Wednesday, January 19, 2011

Why-Guys

I love teaching Dante's Inferno.  It's an amazing canvas of literary talent, faith, Italian politics, love and spirituality, woven together by a brilliantly innovative rhyme scheme and beautiful, evocative language.

Students encountering Dante for the first time are often struck by his geography of hell.  In particular, they're surprised to find that the deeper you descend, the colder it gets, and that the things we usually think of as serious sins (lust, murder, etc.) aren't as far down as you might expect.

The ninth circle of hell punishes fraud.  To many, this seems odd: the guy (or gal) who commits fraud is punished more severely than the guy (or gal) who commits murder?  How can that be?

In Dante's world, it be for several reasons: sins of the body are lesser offenses.  Harming your own body or someone else's isn't a good thing, obviously, but harming another person's soul and integrity is much worse, because when you do that, you put the other person's salvation at risk. 

Fraudulent people change other people.  They cause all kinds of harm, some big, some small.  More importantly, they cause other people to do things they might not and to become something other than who they might be, if they knew the truth.

In any horror movie, as a woman is being hunted to her eventual, gruesome demise, she invariably screams, "Why are you doing this to me??!!"

It's an existential cry, really, and as such, it has applications outside of the genre of the horror film.

In real-life, it can be applied to situations in which a person isn't being literally murdered, but simply rendered extremely and inexplicably unhappy (on a more or less constant basis) by someone else.

Hence, my term: Why-Guy.  The question "Why?" follows a Why-Guy everywhere.  Sometimes it appears in "What the f**k?" form, but really, that's just an emotionally tweaked "Why?" question. 

You'll not only find yourself wondering, "Why?" all the time when you deal with a Why-Guy, but you'll also begin to realize that it has infected your other friends as well.  When you tell them what the Why-Guy did, more often than not, they'll say, "But why in the hell would he (fill in the blank)?" or, most often, "Oh, why are you still dealing with that loser?"

Most importantly, if you tell your friends you spoke to a Why-Guy again (or--worse yet--saw him), they'll immediately shriek, "OH MY GOD.  WHY???!!" 

If this happens, face it: you've got yourself a bona fide Why-Guy, and you need to simply listen to your friends from this point on and do whatever they tell you.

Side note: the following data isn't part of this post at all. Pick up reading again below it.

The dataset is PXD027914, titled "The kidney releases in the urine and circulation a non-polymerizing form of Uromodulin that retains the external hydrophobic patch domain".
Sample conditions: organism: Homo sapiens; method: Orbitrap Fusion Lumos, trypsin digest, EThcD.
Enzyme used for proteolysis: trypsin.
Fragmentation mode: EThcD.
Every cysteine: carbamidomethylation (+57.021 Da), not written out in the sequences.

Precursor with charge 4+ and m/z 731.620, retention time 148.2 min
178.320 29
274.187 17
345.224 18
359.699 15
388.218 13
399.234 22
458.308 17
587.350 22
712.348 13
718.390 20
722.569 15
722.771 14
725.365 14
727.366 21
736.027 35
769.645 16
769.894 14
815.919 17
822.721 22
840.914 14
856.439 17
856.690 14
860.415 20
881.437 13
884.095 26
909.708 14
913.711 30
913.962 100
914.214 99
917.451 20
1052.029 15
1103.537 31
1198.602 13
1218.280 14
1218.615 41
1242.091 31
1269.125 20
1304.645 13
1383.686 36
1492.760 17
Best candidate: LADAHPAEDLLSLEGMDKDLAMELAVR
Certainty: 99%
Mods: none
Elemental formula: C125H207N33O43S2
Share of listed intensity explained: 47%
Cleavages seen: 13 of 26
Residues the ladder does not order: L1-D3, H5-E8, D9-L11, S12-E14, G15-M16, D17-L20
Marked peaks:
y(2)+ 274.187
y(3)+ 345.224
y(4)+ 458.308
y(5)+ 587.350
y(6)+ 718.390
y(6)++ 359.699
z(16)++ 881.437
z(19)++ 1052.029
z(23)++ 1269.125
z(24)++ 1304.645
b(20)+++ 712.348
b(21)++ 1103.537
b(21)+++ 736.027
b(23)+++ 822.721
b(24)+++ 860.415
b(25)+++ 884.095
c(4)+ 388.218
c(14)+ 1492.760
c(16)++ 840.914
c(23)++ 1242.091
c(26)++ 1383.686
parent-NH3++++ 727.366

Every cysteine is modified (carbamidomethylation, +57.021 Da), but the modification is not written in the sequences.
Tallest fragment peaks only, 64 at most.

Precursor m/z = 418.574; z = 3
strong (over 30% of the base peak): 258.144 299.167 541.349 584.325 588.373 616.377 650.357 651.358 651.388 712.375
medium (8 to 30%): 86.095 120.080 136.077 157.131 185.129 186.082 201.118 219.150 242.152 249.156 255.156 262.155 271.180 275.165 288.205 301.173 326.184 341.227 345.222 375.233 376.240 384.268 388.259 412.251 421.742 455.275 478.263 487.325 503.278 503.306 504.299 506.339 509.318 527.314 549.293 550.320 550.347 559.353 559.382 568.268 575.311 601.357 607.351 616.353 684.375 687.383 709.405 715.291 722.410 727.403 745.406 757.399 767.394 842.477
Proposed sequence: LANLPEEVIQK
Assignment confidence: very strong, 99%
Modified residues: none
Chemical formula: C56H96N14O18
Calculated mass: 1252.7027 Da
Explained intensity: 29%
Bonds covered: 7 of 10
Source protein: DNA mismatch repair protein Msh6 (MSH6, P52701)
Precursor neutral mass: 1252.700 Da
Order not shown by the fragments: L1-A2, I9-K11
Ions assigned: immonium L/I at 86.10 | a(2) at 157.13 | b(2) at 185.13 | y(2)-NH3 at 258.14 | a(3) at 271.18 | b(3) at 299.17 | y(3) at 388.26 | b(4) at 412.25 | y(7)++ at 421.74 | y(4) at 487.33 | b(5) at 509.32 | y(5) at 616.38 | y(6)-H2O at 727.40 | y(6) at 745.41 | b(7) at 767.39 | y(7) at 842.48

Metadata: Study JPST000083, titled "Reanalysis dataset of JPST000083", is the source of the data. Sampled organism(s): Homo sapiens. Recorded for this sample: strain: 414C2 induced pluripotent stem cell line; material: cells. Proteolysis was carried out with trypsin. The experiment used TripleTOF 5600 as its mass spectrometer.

I thought about what circle of Dante's hell a Why-Guy would belong in, because that's what literature buffs do as a form of emotional closure and therapy. 

The Ninth Circle with the Frauds is the obvious choice, because it's the worst possible place to be and everyone always wants to put someone who really hurt them in the worst possible place in Dante's Hell.

But then I thought that, although it would be emotionally gratifying, it wasn't really accurate. 

In Inferno, Dante includes a hallway leading into hell.

This vestibule contains all of the people who weren't evil, but they weren't good either.  They stayed middle-of-the-road: they didn't do anything really bad, ever, but they never actively tried to be a good person. 

They didn't choose their friends; their friends chose them.  They didn't do things; things just happened.  They were never sorry for what they'd done; they were just sorry it had all (somehow) turned out the way it had. 

They committed to nothing.  When difficult choices had to be made, they simply waited for the situation to work itself out through the actions of others, so that they couldn't be held to anything.

Ironically, they did this to be safe.  They didn't want to do anything really wrong, so they never did.  But then, they never stepped up and did anything good either.  They accepted no responsibility for anyone or anything, good or bad. 

They thought that being a good person could simply boil down to not being a bad one.

When they died, however, they were in for a surprise.

Dante's God has no use for people who always made sure that things could go either way and that no matter what, they could always insist that technically, they aren't accountable.

Basically, Dante's God doesn't give a crap about technicalities: they're Satan's prerogative.

At the same time, Hell won't take these people either.  Satan wants nothing to do with milquetoasts who don't have the courage of their own damned convictions.

Throughout Inferno, Dante stops to speak with the inhabitants of Hell.  When it comes to Hell's hallway, however, his guide, Virgil, tells him,
Fama di loro il mondo esser non lassa;
misericordia e giustizia li sdegna:
non ragioniam di lor, ma guarda e passa.  (Canto III, l. 51ff.)
Loosely translated, it means: "The world won't hear them spoken of/ justice and mercy disdain them/ don't speak of them, just look and move on."

Because they chose nothing and committed to nothing, good or bad, they end up with nothing.  Instead, stripped naked, they endlessly chase a fleeing banner while being stung by flies and wasps until they cry and bleed.  Disgusting worms devour their blood and tears.  

Unlike everyone else in Dante's Divine Comedy, they are the only ones who will receive no comment.  No names are mentioned and no time is spent hearing about who they once were, since in the larger scheme of things, they chose to be no one. 

They ultimately rendered their own lives meaningless.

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Ralph Waldo Emerson once wrote, "Life is short, but there is always time for courtesy."